] controls what children see in advertisements in NZ. The first rule in the children and young people section of the code states that “advertisements for occasional food and beverage must not target children”. However, there were many advertisements around schools that promoted non-core food and beverages, as identified from our data collection. Advertisements in places where children frequent are considered to target children, according to the World Health Organisation [58
] and ASA [35
]. An example, given by ASA, is schools [35
], but this should be extended to the areas around schools, as children are likely to pass through those areas twice every weekday.
As loopholes are being exploited when it comes to advertising to children [54
], the execution of the ASA code [35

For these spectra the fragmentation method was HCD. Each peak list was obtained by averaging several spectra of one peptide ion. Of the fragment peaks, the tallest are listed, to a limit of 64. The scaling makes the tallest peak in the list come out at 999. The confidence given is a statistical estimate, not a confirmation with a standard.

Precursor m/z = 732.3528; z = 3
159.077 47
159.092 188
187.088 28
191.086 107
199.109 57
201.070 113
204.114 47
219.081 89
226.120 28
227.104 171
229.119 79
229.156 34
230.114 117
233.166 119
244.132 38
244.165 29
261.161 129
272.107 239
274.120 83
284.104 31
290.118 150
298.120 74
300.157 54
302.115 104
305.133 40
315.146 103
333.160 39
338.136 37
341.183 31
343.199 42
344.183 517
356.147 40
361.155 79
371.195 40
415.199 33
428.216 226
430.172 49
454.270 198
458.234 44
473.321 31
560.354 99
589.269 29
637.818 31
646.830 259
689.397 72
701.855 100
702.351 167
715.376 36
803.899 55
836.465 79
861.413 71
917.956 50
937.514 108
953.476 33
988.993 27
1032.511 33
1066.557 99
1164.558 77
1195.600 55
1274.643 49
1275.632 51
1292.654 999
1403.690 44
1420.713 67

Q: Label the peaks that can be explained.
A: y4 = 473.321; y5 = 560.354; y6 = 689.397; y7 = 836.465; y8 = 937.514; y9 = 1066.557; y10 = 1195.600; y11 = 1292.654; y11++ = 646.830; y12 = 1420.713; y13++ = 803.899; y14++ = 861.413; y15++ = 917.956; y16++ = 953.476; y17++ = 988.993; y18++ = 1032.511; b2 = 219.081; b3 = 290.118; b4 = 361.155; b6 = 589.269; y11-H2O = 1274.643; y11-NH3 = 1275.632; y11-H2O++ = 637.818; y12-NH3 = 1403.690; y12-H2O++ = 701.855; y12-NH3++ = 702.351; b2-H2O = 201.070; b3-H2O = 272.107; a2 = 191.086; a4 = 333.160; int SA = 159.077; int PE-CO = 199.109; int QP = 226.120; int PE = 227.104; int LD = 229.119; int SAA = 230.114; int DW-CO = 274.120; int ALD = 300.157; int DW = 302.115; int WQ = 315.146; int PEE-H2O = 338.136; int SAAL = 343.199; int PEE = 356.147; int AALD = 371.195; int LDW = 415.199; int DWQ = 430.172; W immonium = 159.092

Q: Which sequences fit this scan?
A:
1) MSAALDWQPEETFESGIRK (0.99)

] requires review. The weakness of the current self-regulatory code emphasises the necessity for more government participation to amend the framework for advertising to children, including travel routes to and from school. Recommendations made by the World Health Organisation [37
] should be reinforced in order to decrease exposure of unhealthy marketing to children. Increased determination to ensure that children are protected from the effects of unhealthy dietary marketing should be made [59
], as they are unlikely to understand their persuasive intentions [27
The weakness of the current self-regulatory code emphasises the necessity for government regulations on unhealthy food and beverage marketing to children, including travel routes to and from school. However in NZ, local governments lack powers to impose further restrictions. However, this study highlights how local governments could explore their existing powers to implement restrictions, for example, preventing unhealthy marketing from being placed on government assets e.g., bus stops, particularly those that are located in areas where children frequently gather.